In recent years most Adventist scholars have begun to refer to the “preadvent judgment” instead of using the word “investigative.” The denomination’s Biblical Research Institute has published nearly 2,500 pages of scholarly papers that were commissioned after the Glacier View event in 1980. A total of seven volumes in the Daniel and Revelation Committee series include the following: Selected Studies on Prophetic Interpretation, Revised Edition, a careful examination of judgment in the Old Testament, the year-day concept and October 22, 1844, as the antitypical Day of Atonement by Dr. William H. Shea; Symposium on Daniel more than 500 pages of papers on the reliability and interpretation of the Book of Daniel, including key papers on Daniel 8 and its significance for the sanctuary doctrine, edited by Dr. Frank B. Holbrook, as were the other volumes in this series; The 70 Weeks, Leviticus, and the Nature of Prophecy, 12 papers dealing with the prophecy in Daniel 9, the Old Testament sanctuary service in Leviticus and the conditionality and fulfillment of prophecy; Issues in the Book of Hebrews, an examination of major issues such as the nature of typology, the defilement and cleansing of the heavenly sanctuary; The Doctrine of the Sanctuary which traces the historical development of the doctrine among Adventist pioneers and addresses challenges to it raised in both the 19th and 20th centuries; and Symposium on Revelation, the last two volumes, which cover the way the Apocalypse is structured and how it should be interpreted, how it relates to Old Testament prophecies, the final events and questions such as the remnant, the mark of the beast, the seven last plagues, the millennium, and the interpretation of Armageddon. Ford recently published a book entitled Seventh-day Adventism: The Investigative Judgment and the Everlasting Gospel which is described as “a retrospective” The book can be downloaded free of charge in PDF at www.desford.org.au.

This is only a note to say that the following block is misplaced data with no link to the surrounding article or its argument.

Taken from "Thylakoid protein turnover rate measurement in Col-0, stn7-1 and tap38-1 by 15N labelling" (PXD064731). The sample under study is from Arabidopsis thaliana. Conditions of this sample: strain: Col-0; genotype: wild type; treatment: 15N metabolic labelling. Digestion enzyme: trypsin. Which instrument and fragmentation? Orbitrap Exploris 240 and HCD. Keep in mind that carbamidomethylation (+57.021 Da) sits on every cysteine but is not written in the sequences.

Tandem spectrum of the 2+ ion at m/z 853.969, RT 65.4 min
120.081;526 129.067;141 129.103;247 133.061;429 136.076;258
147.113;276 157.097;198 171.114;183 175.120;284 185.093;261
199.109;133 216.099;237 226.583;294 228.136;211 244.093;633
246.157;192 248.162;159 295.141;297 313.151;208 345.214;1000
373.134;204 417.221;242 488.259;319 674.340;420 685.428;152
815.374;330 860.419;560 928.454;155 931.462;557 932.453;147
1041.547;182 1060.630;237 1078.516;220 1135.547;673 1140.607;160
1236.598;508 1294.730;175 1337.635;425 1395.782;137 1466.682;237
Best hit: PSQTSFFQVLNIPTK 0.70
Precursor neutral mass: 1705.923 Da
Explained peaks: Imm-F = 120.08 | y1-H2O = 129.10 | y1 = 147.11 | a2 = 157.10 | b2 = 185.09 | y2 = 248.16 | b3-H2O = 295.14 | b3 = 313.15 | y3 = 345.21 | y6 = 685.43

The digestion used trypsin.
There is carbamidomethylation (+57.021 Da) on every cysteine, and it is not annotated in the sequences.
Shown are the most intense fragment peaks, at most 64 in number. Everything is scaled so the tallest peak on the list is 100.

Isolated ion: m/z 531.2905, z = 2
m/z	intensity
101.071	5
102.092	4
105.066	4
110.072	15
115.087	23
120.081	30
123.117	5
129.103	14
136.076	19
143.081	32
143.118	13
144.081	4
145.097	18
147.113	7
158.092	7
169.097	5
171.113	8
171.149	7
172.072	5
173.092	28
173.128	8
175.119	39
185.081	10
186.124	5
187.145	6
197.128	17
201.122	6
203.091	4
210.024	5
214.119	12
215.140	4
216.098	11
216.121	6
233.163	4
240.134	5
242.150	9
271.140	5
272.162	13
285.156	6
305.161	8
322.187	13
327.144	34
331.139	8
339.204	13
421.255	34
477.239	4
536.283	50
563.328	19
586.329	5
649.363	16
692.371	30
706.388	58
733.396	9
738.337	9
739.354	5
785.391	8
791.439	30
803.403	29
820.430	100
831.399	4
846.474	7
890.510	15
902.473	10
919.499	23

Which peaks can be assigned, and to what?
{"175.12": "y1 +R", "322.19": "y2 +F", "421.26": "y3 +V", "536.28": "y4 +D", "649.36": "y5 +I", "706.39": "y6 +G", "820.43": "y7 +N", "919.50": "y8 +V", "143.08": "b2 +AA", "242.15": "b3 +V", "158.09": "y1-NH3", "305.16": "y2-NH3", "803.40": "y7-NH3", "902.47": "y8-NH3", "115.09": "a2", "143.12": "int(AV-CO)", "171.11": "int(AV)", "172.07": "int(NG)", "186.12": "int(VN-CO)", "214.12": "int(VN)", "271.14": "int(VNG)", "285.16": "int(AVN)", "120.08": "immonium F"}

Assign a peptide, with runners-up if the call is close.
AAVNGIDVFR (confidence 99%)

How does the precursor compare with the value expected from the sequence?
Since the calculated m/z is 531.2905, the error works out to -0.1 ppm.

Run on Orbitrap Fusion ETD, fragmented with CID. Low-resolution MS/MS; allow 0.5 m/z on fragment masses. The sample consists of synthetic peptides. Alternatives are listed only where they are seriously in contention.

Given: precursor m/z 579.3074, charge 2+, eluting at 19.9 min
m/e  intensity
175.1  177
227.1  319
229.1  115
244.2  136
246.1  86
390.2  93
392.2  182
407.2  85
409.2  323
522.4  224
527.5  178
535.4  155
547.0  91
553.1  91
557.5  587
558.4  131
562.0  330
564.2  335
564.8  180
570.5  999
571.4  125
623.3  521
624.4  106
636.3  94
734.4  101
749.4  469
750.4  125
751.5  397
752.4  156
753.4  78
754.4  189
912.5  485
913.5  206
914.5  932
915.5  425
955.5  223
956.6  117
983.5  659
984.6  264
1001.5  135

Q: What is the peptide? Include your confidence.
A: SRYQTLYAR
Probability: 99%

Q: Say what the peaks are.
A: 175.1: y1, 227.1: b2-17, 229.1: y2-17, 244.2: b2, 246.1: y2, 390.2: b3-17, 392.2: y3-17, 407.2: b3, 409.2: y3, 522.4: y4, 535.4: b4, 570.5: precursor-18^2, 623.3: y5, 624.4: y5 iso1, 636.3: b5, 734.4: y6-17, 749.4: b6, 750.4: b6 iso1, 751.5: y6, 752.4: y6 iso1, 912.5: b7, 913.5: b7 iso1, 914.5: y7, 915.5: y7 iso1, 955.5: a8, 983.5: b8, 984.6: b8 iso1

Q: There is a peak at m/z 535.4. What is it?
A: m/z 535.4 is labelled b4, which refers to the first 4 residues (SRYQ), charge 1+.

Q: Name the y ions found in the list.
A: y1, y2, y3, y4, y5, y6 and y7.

The Ordination Issue

Ford’s presentation on the topic of ordination followed much the same outline as the majority report of the official study committee on the topic over a year ago. He began in Genesis where it required both a man and a woman to represent the image of God, and Eve was created Adam’s equal. A number of women were pointed out in the Old Testament who played key spiritual leadership roles.

Jesus demonstrated no gender discrimination, Ford said. Christ had no problem with women ministering to Him. (Mark 15:41) There were spiritual leaders of the New Testament church such as Priscilla, Phoebe and Junia.

The difference between the Old Testament priesthood and the Christian order, Ford pointed out, is the priesthood of all believers. He said that this important concept has not been shared effectively by Adventist missionaries in many parts of the world. It is not well understood by most Adventists.

Ford stated that Paul’s admonition that women should not speak in church must be understood in the context of a particular problem in the group in Corinth where some babbling women disrupted the gathering. Paul’s advice that they keep silent would be the same for disruptive men. (1 Corinthians 14)

The major contribution that Ford has made to the Adventist movement is his clear and energetic proclamation of the saving grace that is found in Jesus. “He helped to awaken Adventists again in the second half of the 20th century to the fundamental message of the gospel,” an person who attended the meeting told Adventist Today. “For that, large numbers of Adventists will always thank him.”